Liquid phase direct injection (LPDI) are the most advanced systems. 

Liquid LPG is injected directly into the combustion chamber.

The LPG instantly vaporises, cooling the combustion chamber fuel-air mixture during the compression stroke.

This provides further performance and emission improvements.

This cooling effect increases the density of the air-fuel mixture.

So, power and torque are maintained with fewer CO2 emissions. 

The effect is like intercooling on turbocharged cars.

An Electronic Control Unit (ECU) controls the various components of the liquid injection system, including the injectors. 

LPG injection signal optimises the flow and LPG injection timing. 

The ECU is calibrated to the specific vehicle and engine.

How Does an LPG Engine Work?

This inforgraphic, courtesy of The Zebra, shows how a 4-stroke engine cycle works with Autogas or petrol:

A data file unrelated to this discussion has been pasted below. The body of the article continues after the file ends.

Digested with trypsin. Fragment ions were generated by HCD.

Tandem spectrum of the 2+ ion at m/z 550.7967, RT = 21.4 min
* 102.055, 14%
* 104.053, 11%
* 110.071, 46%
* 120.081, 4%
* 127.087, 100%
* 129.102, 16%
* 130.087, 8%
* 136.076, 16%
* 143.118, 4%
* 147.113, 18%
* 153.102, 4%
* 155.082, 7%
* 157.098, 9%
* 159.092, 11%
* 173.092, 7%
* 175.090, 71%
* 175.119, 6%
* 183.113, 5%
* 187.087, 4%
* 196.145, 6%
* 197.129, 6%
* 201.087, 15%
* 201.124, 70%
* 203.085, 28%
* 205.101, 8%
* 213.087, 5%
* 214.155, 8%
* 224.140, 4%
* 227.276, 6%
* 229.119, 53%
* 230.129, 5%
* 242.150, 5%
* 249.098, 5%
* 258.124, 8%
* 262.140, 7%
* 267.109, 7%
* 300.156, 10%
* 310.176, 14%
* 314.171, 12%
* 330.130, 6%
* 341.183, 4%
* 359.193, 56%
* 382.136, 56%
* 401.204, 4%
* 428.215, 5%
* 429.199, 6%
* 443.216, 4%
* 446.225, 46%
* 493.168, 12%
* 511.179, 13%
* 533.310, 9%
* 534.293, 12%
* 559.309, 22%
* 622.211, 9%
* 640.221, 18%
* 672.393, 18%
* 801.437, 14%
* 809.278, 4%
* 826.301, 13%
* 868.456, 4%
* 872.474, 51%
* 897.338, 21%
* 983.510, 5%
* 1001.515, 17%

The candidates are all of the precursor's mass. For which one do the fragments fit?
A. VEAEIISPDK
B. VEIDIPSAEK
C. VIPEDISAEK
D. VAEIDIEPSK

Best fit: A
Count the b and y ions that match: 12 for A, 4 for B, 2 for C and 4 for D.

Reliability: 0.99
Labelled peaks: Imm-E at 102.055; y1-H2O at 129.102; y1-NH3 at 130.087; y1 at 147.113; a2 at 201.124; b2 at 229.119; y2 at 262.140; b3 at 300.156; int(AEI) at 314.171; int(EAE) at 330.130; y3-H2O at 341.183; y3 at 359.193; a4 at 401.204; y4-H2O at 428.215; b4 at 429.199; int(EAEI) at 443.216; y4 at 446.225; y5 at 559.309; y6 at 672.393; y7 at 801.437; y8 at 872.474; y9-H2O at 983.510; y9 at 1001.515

How an engine works

Environmental Benefits of LPG Engines

Using LPG creates appreciably less carbon dioxide (CO2) than unleaded petrol.

CO2 is the primary greenhouse gas causing long term climate change.

When examined from a “Well to Wheel” perspective, the CO2 benefit is even greater.

This includes emissions associated with the processing and transportation, as well as use.

Diesel CO2 emissions are 29.2% higher than LPG whilst petrol is 26.8% higher than LPG.

LPG cars also produce 95% less ozone and smog causing NOx than diesel engines.

The dirty black smoke that we see coming from diesel vehicles is fine particulate matter.  

These fine particles may be deeply inhaled into the lung, carrying with them a collection of hazardous compounds.

Experts at the World Health Organisation (WHO) say diesel engine exhaust fumes are carcinogenic.

One of the key environmental advantages of LPG Autogas over diesel, as well as petrol, is the near-absence of particulate matter (PM) emissions.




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The information in this article is derived from various sources and is believed to be correct at the time of publication. However, the information may not be error free and may not be applicable in all circumstances.